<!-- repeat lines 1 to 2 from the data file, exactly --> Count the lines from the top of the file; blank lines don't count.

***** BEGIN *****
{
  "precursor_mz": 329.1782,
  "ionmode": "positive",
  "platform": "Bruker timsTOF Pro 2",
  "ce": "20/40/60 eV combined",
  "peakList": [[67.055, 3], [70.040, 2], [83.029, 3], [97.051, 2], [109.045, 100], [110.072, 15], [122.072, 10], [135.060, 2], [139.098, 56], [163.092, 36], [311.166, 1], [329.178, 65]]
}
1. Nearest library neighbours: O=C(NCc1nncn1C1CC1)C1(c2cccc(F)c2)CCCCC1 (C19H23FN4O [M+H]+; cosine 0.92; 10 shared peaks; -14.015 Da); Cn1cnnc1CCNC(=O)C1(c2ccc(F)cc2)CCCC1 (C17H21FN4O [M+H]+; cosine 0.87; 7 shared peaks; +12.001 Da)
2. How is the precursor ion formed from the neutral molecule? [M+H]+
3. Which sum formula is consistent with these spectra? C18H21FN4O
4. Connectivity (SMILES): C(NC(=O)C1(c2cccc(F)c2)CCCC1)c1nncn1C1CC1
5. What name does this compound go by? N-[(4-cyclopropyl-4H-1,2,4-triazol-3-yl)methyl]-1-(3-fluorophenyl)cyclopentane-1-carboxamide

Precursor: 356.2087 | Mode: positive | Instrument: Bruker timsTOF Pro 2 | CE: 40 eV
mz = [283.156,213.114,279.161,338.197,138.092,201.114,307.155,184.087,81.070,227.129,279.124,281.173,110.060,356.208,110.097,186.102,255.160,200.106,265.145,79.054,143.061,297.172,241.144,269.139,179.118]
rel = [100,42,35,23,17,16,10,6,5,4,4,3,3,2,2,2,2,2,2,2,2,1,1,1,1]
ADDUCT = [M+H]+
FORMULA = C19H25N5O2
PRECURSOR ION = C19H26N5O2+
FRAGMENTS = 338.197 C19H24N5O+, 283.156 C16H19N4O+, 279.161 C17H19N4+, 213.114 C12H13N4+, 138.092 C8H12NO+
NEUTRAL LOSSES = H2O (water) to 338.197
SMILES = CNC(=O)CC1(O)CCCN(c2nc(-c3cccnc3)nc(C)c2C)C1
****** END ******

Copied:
{
  "precursor_mz": 329.1782,